The White Gallery (so named because it is housed in a white family home) is owned by Susan and Tino Galluzzo, an attorney and former banker who have travelled the world to feed their love of art. It’s based in the small town of Lakeville, in North Connecticut, and shows both contemporary masters and newer, emerging artists working in all mediums, from paintings to photo mosaics. Inside, the walls are indeed white, but there’s a cosier atmosphere than in most galleries, with carpet on the floors and views onto the sculpture garden outside. Represented artists include sculptor Drew Klotz and mixed media artist Emma Kindall.
The White Gallery, 342 Main St, Lakeville, CT, United States, +1 860 435 1029
Hosting four exhibitions a year, the Thomas J Walsh Gallery is small, but perfectly formed. It is housed in Fairfield University’s Quick Center for the Arts (a centre for art, music, dance, theatre and film) and has dramatic high ceilings stretching to two storeys. Recent exhibitions have included an exhibition of Po Kim’s bright, modern works, and a show by American magical realist painter Colleen Browning. Fairfield, a short drive from New York City, is a picturesque town by the sea – make sure to also visit its historical revolution sites and Ogden House, a preserved 18th century farmhouse.
This striking stone building in Norwalk’s beautiful Mathews Park is home to exhibitions, studios and frequent workshops on the art of printing. Its Grace Ross Shanley Gallery showcases solo and group shows, as well as international print competitions (including the ‘miniature print’ competition, in which artists must submit a piece of 4” by 4” or less). In a small ‘printmaking cottage’ next door is the current artist-in-residence, a role which print artists take up for anywhere from one week to several years. Visitors can tour the studios, watch artists, take one of the workshops and view the exhibitions – visit for a comprehensive insight into an often-overlooked craft.
The New Britain Museum of American Art was the first museum in the country dedicated to displaying only American art. Situated in New Britain, a small manufacturing town, the museum has an encyclopaedic collection which traces the entire development of American art. The museum owns more than 10,000 works by American artists, from colonial portraits through Impressionism and more recent works. Recent exhibitions have included James Prosek’s natural history paintings and sculptures and a collection of multi-sensory installations by Ivan Toth Depeña. The museum’s permanent collection is also very impressive – it includes works by Georgia O’Keefe, Robert Motherwell, Andy Warhol and Willard Metcalf.
Part of Housatonic Museum of Art in Bridgeport, this free gallery boast an impressive collection of works, which are on display throughout the campus and in its own galleries. The collection, amassed entirely through donations, includes artworks from the past three centuries as well as ethnographic objects such as helmets, masks and weapons from Africa, Oceania and the Americas. Artists on show include Picasso, Matisse, Miro, Warhol, Klimt, Renoir, Rodin and many more – an amazing collection to be held by a single college. Visiting allows you to view the art but also the college, as you wander its corridors (and even the president’s offices) to view the entire collection.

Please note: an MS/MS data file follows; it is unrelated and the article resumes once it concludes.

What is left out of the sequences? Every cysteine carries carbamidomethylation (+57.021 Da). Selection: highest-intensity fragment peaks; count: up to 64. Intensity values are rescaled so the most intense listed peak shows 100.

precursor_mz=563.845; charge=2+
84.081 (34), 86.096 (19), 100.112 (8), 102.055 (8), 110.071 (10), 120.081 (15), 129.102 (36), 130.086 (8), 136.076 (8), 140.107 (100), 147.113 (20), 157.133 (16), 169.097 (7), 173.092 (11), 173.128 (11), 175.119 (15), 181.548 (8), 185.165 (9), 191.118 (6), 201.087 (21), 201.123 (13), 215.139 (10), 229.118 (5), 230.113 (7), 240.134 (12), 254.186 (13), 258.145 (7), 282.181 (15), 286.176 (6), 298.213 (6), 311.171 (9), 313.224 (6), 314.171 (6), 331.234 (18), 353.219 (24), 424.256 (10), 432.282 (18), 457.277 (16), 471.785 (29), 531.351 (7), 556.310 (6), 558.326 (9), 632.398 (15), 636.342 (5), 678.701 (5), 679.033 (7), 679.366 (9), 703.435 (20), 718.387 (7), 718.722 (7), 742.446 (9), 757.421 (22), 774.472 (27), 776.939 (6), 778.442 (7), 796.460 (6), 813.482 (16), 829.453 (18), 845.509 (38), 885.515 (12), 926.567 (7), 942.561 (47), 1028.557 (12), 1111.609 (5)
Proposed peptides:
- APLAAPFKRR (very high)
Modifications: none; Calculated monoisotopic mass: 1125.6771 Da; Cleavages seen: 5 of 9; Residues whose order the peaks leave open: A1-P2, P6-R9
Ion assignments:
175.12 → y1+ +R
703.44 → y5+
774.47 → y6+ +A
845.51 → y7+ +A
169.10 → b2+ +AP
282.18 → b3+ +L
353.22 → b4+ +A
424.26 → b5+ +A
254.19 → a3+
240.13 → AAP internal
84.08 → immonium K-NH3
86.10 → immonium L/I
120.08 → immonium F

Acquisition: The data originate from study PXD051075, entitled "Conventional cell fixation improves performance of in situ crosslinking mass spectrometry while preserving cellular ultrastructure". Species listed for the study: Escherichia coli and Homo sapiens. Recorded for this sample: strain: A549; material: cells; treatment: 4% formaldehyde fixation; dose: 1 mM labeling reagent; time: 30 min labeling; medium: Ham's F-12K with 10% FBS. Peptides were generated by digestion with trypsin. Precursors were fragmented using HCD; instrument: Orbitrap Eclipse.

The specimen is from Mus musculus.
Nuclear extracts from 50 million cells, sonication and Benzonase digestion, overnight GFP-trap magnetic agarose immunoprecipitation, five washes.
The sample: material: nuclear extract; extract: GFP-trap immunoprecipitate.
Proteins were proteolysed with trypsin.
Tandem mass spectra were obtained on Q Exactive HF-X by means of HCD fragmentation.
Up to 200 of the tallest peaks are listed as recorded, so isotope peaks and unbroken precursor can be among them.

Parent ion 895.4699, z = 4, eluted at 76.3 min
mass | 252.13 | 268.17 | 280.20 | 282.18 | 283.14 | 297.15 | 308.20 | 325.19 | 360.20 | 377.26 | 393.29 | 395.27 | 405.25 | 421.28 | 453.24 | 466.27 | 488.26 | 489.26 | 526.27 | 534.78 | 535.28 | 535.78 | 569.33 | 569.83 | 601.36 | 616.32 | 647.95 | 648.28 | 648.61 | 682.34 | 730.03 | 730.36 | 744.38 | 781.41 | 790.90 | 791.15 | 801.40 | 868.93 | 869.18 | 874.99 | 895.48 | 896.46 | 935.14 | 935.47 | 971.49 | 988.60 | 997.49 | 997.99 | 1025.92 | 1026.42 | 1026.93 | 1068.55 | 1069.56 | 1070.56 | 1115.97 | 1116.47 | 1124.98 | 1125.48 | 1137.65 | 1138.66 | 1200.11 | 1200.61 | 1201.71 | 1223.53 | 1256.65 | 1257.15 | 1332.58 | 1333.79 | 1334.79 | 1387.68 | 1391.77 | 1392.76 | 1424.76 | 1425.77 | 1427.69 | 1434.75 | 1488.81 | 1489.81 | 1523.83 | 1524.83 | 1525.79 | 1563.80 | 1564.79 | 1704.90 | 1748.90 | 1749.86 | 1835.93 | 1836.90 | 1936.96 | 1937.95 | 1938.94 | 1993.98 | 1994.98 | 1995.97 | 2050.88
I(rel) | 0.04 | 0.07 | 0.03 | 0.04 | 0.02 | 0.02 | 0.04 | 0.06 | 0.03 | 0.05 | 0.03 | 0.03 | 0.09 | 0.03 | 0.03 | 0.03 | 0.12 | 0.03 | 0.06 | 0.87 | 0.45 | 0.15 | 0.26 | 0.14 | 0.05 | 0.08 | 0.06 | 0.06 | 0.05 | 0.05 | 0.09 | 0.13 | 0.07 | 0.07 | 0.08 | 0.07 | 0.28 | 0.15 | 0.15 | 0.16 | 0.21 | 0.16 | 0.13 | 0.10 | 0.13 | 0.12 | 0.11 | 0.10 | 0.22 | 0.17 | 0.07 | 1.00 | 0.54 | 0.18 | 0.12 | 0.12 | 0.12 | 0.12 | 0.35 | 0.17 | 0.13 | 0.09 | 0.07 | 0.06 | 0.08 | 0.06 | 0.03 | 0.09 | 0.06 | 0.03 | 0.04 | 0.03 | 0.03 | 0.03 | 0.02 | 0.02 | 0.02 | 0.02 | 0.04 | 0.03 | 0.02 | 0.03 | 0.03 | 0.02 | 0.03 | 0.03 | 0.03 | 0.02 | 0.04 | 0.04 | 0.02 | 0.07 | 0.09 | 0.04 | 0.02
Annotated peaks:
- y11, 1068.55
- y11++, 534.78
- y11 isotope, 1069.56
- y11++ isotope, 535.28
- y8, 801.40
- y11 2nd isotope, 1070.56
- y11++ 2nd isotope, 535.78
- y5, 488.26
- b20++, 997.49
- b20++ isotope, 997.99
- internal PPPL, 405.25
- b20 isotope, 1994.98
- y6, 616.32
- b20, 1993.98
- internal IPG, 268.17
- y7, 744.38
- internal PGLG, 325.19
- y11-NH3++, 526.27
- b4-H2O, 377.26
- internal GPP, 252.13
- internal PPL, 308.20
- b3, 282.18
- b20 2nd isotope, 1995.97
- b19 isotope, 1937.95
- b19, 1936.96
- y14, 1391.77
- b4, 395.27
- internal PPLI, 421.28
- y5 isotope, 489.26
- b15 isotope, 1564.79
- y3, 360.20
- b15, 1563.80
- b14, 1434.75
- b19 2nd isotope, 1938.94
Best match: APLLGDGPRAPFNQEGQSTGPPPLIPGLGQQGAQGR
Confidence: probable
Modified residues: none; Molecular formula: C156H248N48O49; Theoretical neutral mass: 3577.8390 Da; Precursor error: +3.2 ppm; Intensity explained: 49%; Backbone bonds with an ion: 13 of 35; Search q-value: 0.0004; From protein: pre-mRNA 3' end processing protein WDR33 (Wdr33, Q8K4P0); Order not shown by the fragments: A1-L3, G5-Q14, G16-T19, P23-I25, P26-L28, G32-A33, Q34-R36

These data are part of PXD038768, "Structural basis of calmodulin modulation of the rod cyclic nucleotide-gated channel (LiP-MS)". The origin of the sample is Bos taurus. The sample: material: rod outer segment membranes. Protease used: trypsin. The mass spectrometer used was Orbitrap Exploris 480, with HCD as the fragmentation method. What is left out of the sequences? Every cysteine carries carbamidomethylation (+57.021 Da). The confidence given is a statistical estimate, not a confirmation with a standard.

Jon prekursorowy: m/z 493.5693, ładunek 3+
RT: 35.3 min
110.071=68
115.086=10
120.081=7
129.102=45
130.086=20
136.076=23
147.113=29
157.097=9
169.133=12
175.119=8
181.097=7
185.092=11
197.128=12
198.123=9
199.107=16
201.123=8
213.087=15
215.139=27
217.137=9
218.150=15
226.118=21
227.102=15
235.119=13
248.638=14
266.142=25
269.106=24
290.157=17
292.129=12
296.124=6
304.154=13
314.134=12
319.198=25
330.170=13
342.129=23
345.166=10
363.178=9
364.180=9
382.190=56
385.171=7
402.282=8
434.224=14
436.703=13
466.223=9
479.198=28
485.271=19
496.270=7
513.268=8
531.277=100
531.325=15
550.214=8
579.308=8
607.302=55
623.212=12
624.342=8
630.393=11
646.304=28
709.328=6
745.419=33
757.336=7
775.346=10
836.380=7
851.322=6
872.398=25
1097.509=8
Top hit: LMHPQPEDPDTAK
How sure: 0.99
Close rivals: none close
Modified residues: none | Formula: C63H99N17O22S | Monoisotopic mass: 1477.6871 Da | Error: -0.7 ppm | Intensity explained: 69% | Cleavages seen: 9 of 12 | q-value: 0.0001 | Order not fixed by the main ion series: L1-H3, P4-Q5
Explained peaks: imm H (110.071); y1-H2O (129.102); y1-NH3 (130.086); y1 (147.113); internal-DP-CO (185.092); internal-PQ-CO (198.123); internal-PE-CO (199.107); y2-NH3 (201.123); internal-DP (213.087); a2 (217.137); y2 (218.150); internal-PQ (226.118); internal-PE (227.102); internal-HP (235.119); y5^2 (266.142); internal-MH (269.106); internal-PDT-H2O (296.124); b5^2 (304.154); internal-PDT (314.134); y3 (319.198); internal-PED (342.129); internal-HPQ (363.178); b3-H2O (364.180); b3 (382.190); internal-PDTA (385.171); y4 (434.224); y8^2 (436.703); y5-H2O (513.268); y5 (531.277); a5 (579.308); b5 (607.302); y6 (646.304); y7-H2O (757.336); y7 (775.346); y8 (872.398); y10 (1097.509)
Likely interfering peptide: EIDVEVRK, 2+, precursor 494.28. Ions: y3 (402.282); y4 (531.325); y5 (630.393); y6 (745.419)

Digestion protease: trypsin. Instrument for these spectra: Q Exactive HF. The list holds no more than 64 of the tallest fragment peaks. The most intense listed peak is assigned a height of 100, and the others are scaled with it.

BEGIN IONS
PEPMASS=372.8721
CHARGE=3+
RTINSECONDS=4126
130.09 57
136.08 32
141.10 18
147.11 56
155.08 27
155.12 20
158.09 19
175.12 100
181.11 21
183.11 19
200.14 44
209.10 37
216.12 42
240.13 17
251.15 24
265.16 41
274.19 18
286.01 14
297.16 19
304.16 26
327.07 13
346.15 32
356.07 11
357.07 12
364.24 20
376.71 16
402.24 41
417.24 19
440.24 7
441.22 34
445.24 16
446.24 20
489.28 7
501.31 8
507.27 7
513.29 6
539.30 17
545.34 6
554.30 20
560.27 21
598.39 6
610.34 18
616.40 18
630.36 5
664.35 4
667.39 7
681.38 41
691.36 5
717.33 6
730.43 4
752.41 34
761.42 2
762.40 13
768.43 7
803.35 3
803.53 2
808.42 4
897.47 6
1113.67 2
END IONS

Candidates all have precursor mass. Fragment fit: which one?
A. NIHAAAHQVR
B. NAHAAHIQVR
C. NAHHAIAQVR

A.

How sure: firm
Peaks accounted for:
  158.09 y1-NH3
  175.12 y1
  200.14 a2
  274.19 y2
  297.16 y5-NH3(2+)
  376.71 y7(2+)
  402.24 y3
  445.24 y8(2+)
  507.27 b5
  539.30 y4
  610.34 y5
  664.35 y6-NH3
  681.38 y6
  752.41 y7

The Joseloff Gallery is part of Hartford Art School and shows both internationally famous artists and students and staff from the school itself. Gallery monitor jobs are often filled by students and a artist fellowship allows artists to come to the university to teach and exhibit their work. The building is an architectural feat, designed by Tai Soo Kim to have no right angles and with skylights flooding the galleries with light. The Joseloff recently hosted an exhibition of art on the subject of sustainability, with installations exploring ways to improve the environment, and Keith Sonnier’s striking neon sculptures have also been on show here.
Real Art Ways is an alternative art space near Hartford’s Pope Park. It was founded in 1975 when a collection of artists and museums took up residence in a space in downtown Hartford where they lived, worked and exhibited. Today, the space is housed in a simple one-story converted typewriter factory and hosts events around many disciplines, from visual arts to lectures, films or musical performances. The collective has always focused on the diverse and alternative, and hosted a landmark exhibition of Puerto Rican artists in 2005. They exhibit only living artists, putting their exhibitions on the cutting edge of international contemporary art.